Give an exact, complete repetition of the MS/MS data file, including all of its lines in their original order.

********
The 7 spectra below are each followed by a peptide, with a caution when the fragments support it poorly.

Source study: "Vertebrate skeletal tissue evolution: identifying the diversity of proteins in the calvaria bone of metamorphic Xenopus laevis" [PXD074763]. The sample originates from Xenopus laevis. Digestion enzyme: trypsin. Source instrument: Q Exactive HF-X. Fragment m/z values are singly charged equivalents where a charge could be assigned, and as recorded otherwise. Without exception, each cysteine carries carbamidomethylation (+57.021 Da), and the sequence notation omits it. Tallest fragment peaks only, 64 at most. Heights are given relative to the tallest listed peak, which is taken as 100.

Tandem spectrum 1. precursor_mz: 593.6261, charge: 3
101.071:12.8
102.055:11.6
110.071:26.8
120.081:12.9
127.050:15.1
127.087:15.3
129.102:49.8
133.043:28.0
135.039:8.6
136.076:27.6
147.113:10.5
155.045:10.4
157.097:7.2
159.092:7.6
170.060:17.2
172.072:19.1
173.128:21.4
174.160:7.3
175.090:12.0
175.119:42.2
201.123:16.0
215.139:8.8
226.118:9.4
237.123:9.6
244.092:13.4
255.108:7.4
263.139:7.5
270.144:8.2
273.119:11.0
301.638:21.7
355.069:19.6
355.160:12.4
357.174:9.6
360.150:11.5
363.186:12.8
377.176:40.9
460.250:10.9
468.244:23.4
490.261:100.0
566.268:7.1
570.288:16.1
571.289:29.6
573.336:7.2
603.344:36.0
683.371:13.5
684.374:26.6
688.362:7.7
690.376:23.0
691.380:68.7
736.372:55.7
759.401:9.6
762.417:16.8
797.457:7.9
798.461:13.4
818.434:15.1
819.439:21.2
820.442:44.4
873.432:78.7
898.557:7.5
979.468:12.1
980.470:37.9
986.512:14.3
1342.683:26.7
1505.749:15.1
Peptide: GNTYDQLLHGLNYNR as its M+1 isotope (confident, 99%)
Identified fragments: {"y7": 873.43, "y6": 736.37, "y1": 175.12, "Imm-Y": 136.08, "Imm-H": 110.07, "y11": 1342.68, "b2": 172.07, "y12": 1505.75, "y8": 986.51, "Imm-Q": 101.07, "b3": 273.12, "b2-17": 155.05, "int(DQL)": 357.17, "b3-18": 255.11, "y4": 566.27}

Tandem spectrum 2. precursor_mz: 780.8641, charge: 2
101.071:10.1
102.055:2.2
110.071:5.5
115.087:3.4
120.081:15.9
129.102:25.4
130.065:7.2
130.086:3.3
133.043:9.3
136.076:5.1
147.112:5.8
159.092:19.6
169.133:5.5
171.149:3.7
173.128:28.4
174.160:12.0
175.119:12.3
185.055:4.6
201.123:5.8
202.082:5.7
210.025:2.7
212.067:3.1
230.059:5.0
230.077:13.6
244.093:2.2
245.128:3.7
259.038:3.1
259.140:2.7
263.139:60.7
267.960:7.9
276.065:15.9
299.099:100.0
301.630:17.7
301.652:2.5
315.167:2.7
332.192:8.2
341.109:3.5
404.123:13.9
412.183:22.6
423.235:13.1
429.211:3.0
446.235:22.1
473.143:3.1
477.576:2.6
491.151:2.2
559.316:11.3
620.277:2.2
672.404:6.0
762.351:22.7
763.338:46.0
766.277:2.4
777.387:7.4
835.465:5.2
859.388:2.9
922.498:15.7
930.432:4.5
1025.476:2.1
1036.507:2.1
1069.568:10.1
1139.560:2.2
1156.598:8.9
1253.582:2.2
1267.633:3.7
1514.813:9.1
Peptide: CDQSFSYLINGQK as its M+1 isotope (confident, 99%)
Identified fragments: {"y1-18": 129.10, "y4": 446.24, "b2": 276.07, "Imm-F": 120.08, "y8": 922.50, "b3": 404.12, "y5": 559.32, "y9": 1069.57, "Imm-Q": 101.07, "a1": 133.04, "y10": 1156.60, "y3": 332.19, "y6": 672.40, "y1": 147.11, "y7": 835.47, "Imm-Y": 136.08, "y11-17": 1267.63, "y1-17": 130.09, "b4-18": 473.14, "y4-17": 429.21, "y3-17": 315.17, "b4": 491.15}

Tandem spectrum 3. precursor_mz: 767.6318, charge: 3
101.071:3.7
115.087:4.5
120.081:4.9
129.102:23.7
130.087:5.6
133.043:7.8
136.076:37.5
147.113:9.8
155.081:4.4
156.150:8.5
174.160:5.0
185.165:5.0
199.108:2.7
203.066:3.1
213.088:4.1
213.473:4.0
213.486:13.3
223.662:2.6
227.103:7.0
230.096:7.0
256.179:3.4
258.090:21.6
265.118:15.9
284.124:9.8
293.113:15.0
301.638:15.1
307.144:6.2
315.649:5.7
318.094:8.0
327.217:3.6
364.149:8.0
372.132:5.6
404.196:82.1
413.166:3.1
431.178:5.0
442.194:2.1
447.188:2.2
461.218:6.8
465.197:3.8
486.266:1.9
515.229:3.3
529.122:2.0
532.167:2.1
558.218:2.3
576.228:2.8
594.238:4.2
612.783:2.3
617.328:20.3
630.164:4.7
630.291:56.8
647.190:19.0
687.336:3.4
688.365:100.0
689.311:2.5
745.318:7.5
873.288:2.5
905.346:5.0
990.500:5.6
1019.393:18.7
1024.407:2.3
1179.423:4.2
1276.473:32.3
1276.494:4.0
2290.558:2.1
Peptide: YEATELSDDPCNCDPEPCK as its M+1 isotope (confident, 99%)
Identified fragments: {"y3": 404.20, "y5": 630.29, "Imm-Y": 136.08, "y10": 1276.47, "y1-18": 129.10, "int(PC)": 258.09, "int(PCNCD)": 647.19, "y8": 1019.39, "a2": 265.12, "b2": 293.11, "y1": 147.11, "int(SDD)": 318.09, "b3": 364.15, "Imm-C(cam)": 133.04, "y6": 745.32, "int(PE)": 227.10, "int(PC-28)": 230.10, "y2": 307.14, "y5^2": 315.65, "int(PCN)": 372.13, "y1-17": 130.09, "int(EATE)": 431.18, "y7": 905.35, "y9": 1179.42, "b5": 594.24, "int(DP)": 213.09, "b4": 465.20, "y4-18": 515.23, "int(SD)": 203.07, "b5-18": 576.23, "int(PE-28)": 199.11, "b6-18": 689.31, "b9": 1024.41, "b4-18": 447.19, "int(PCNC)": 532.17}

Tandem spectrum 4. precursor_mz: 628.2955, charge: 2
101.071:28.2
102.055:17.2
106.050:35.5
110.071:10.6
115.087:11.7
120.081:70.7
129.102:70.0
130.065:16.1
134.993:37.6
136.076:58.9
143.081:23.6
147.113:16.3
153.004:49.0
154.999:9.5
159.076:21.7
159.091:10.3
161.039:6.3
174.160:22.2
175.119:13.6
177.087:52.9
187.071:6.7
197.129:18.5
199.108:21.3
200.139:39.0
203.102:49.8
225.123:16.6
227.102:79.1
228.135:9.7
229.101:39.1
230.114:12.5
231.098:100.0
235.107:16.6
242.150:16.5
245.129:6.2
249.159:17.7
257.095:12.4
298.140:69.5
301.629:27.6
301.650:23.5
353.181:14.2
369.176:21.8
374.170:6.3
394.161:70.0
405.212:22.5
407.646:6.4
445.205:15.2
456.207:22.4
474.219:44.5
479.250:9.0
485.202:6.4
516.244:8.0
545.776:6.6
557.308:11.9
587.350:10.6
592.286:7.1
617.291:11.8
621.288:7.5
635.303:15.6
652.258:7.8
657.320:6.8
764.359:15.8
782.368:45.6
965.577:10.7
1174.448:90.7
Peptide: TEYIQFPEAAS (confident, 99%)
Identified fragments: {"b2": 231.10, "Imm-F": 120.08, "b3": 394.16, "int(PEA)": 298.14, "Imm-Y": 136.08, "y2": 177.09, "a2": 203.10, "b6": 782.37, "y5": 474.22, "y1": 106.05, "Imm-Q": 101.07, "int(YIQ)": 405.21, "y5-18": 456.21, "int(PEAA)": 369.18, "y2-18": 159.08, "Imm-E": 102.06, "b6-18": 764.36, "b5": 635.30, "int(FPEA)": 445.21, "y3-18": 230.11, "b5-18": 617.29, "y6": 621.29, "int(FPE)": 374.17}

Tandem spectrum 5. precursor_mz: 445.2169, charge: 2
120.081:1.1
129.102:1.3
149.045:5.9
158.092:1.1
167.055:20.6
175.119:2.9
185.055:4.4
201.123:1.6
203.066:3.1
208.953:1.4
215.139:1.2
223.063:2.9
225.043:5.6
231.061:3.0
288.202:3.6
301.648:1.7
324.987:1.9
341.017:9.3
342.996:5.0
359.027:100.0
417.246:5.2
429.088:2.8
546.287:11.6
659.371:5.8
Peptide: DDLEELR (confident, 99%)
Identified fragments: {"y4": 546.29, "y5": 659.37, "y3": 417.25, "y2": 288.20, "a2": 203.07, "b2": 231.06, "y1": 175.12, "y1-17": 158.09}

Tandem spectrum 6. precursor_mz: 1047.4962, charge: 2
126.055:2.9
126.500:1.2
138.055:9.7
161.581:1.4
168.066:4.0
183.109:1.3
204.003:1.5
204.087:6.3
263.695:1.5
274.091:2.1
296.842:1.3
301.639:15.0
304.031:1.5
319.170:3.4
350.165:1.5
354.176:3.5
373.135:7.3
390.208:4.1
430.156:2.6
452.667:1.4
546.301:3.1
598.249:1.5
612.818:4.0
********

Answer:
The 7 spectra below are each followed by a peptide, with a caution when the fragments support it poorly.

Source study: "Vertebrate skeletal tissue evolution: identifying the diversity of proteins in the calvaria bone of metamorphic Xenopus laevis" [PXD074763]. The sample originates from Xenopus laevis. Digestion enzyme: trypsin. Source instrument: Q Exactive HF-X. Fragment m/z values are singly charged equivalents where a charge could be assigned, and as recorded otherwise. Without exception, each cysteine carries carbamidomethylation (+57.021 Da), and the sequence notation omits it. Tallest fragment peaks only, 64 at most. Heights are given relative to the tallest listed peak, which is taken as 100.

Tandem spectrum 1. precursor_mz: 593.6261, charge: 3
101.071:12.8
102.055:11.6
110.071:26.8
120.081:12.9
127.050:15.1
127.087:15.3
129.102:49.8
133.043:28.0
135.039:8.6
136.076:27.6
147.113:10.5
155.045:10.4
157.097:7.2
159.092:7.6
170.060:17.2
172.072:19.1
173.128:21.4
174.160:7.3
175.090:12.0
175.119:42.2
201.123:16.0
215.139:8.8
226.118:9.4
237.123:9.6
244.092:13.4
255.108:7.4
263.139:7.5
270.144:8.2
273.119:11.0
301.638:21.7
355.069:19.6
355.160:12.4
357.174:9.6
360.150:11.5
363.186:12.8
377.176:40.9
460.250:10.9
468.244:23.4
490.261:100.0
566.268:7.1
570.288:16.1
571.289:29.6
573.336:7.2
603.344:36.0
683.371:13.5
684.374:26.6
688.362:7.7
690.376:23.0
691.380:68.7
736.372:55.7
759.401:9.6
762.417:16.8
797.457:7.9
798.461:13.4
818.434:15.1
819.439:21.2
820.442:44.4
873.432:78.7
898.557:7.5
979.468:12.1
980.470:37.9
986.512:14.3
1342.683:26.7
1505.749:15.1
Peptide: GNTYDQLLHGLNYNR as its M+1 isotope (confident, 99%)
Identified fragments: {"y7": 873.43, "y6": 736.37, "y1": 175.12, "Imm-Y": 136.08, "Imm-H": 110.07, "y11": 1342.68, "b2": 172.07, "y12": 1505.75, "y8": 986.51, "Imm-Q": 101.07, "b3": 273.12, "b2-17": 155.05, "int(DQL)": 357.17, "b3-18": 255.11, "y4": 566.27}

Tandem spectrum 2. precursor_mz: 780.8641, charge: 2
101.071:10.1
102.055:2.2
110.071:5.5
115.087:3.4
120.081:15.9
129.102:25.4
130.065:7.2
130.086:3.3
133.043:9.3
136.076:5.1
147.112:5.8
159.092:19.6
169.133:5.5
171.149:3.7
173.128:28.4
174.160:12.0
175.119:12.3
185.055:4.6
201.123:5.8
202.082:5.7
210.025:2.7
212.067:3.1
230.059:5.0
230.077:13.6
244.093:2.2
245.128:3.7
259.038:3.1
259.140:2.7
263.139:60.7
267.960:7.9
276.065:15.9
299.099:100.0
301.630:17.7
301.652:2.5
315.167:2.7
332.192:8.2
341.109:3.5
404.123:13.9
412.183:22.6
423.235:13.1
429.211:3.0
446.235:22.1
473.143:3.1
477.576:2.6
491.151:2.2
559.316:11.3
620.277:2.2
672.404:6.0
762.351:22.7
763.338:46.0
766.277:2.4
777.387:7.4
835.465:5.2
859.388:2.9
922.498:15.7
930.432:4.5
1025.476:2.1
1036.507:2.1
1069.568:10.1
1139.560:2.2
1156.598:8.9
1253.582:2.2
1267.633:3.7
1514.813:9.1
Peptide: CDQSFSYLINGQK as its M+1 isotope (confident, 99%)
Identified fragments: {"y1-18": 129.10, "y4": 446.24, "b2": 276.07, "Imm-F": 120.08, "y8": 922.50, "b3": 404.12, "y5": 559.32, "y9": 1069.57, "Imm-Q": 101.07, "a1": 133.04, "y10": 1156.60, "y3": 332.19, "y6": 672.40, "y1": 147.11, "y7": 835.47, "Imm-Y": 136.08, "y11-17": 1267.63, "y1-17": 130.09, "b4-18": 473.14, "y4-17": 429.21, "y3-17": 315.17, "b4": 491.15}

Tandem spectrum 3. precursor_mz: 767.6318, charge: 3
101.071:3.7
115.087:4.5
120.081:4.9
129.102:23.7
130.087:5.6
133.043:7.8
136.076:37.5
147.113:9.8
155.081:4.4
156.150:8.5
174.160:5.0
185.165:5.0
199.108:2.7
203.066:3.1
213.088:4.1
213.473:4.0
213.486:13.3
223.662:2.6
227.103:7.0
230.096:7.0
256.179:3.4
258.090:21.6
265.118:15.9
284.124:9.8
293.113:15.0
301.638:15.1
307.144:6.2
315.649:5.7
318.094:8.0
327.217:3.6
364.149:8.0
372.132:5.6
404.196:82.1
413.166:3.1
431.178:5.0
442.194:2.1
447.188:2.2
461.218:6.8
465.197:3.8
486.266:1.9
515.229:3.3
529.122:2.0
532.167:2.1
558.218:2.3
576.228:2.8
594.238:4.2
612.783:2.3
617.328:20.3
630.164:4.7
630.291:56.8
647.190:19.0
687.336:3.4
688.365:100.0
689.311:2.5
745.318:7.5
873.288:2.5
905.346:5.0
990.500:5.6
1019.393:18.7
1024.407:2.3
1179.423:4.2
1276.473:32.3
1276.494:4.0
2290.558:2.1
Peptide: YEATELSDDPCNCDPEPCK as its M+1 isotope (confident, 99%)
Identified fragments: {"y3": 404.20, "y5": 630.29, "Imm-Y": 136.08, "y10": 1276.47, "y1-18": 129.10, "int(PC)": 258.09, "int(PCNCD)": 647.19, "y8": 1019.39, "a2": 265.12, "b2": 293.11, "y1": 147.11, "int(SDD)": 318.09, "b3": 364.15, "Imm-C(cam)": 133.04, "y6": 745.32, "int(PE)": 227.10, "int(PC-28)": 230.10, "y2": 307.14, "y5^2": 315.65, "int(PCN)": 372.13, "y1-17": 130.09, "int(EATE)": 431.18, "y7": 905.35, "y9": 1179.42, "b5": 594.24, "int(DP)": 213.09, "b4": 465.20, "y4-18": 515.23, "int(SD)": 203.07, "b5-18": 576.23, "int(PE-28)": 199.11, "b6-18": 689.31, "b9": 1024.41, "b4-18": 447.19, "int(PCNC)": 532.17}

Tandem spectrum 4. precursor_mz: 628.2955, charge: 2
101.071:28.2
102.055:17.2
106.050:35.5
110.071:10.6
115.087:11.7
120.081:70.7
129.102:70.0
130.065:16.1
134.993:37.6
136.076:58.9
143.081:23.6
147.113:16.3
153.004:49.0
154.999:9.5
159.076:21.7
159.091:10.3
161.039:6.3
174.160:22.2
175.119:13.6
177.087:52.9
187.071:6.7
197.129:18.5
199.108:21.3
200.139:39.0
203.102:49.8
225.123:16.6
227.102:79.1
228.135:9.7
229.101:39.1
230.114:12.5
231.098:100.0
235.107:16.6
242.150:16.5
245.129:6.2
249.159:17.7
257.095:12.4
298.140:69.5
301.629:27.6
301.650:23.5
353.181:14.2
369.176:21.8
374.170:6.3
394.161:70.0
405.212:22.5
407.646:6.4
445.205:15.2
456.207:22.4
474.219:44.5
479.250:9.0
485.202:6.4
516.244:8.0
545.776:6.6
557.308:11.9
587.350:10.6
592.286:7.1
617.291:11.8
621.288:7.5
635.303:15.6
652.258:7.8
657.320:6.8
764.359:15.8
782.368:45.6
965.577:10.7
1174.448:90.7
Peptide: TEYIQFPEAAS (confident, 99%)
Identified fragments: {"b2": 231.10, "Imm-F": 120.08, "b3": 394.16, "int(PEA)": 298.14, "Imm-Y": 136.08, "y2": 177.09, "a2": 203.10, "b6": 782.37, "y5": 474.22, "y1": 106.05, "Imm-Q": 101.07, "int(YIQ)": 405.21, "y5-18": 456.21, "int(PEAA)": 369.18, "y2-18": 159.08, "Imm-E": 102.06, "b6-18": 764.36, "b5": 635.30, "int(FPEA)": 445.21, "y3-18": 230.11, "b5-18": 617.29, "y6": 621.29, "int(FPE)": 374.17}

Tandem spectrum 5. precursor_mz: 445.2169, charge: 2
120.081:1.1
129.102:1.3
149.045:5.9
158.092:1.1
167.055:20.6
175.119:2.9
185.055:4.4
201.123:1.6
203.066:3.1
208.953:1.4
215.139:1.2
223.063:2.9
225.043:5.6
231.061:3.0
288.202:3.6
301.648:1.7
324.987:1.9
341.017:9.3
342.996:5.0
359.027:100.0
417.246:5.2
429.088:2.8
546.287:11.6
659.371:5.8
Peptide: DDLEELR (confident, 99%)
Identified fragments: {"y4": 546.29, "y5": 659.37, "y3": 417.25, "y2": 288.20, "a2": 203.07, "b2": 231.06, "y1": 175.12, "y1-17": 158.09}

Tandem spectrum 6. precursor_mz: 1047.4962, charge: 2
126.055:2.9
126.500:1.2
138.055:9.7
161.581:1.4
168.066:4.0
183.109:1.3
204.003:1.5
204.087:6.3
263.695:1.5
274.091:2.1
296.842:1.3
301.639:15.0
304.031:1.5
319.170:3.4
350.165:1.5
354.176:3.5
373.135:7.3
390.208:4.1
430.156:2.6
452.667:1.4
546.301:3.1
598.249:1.5
612.818:4.0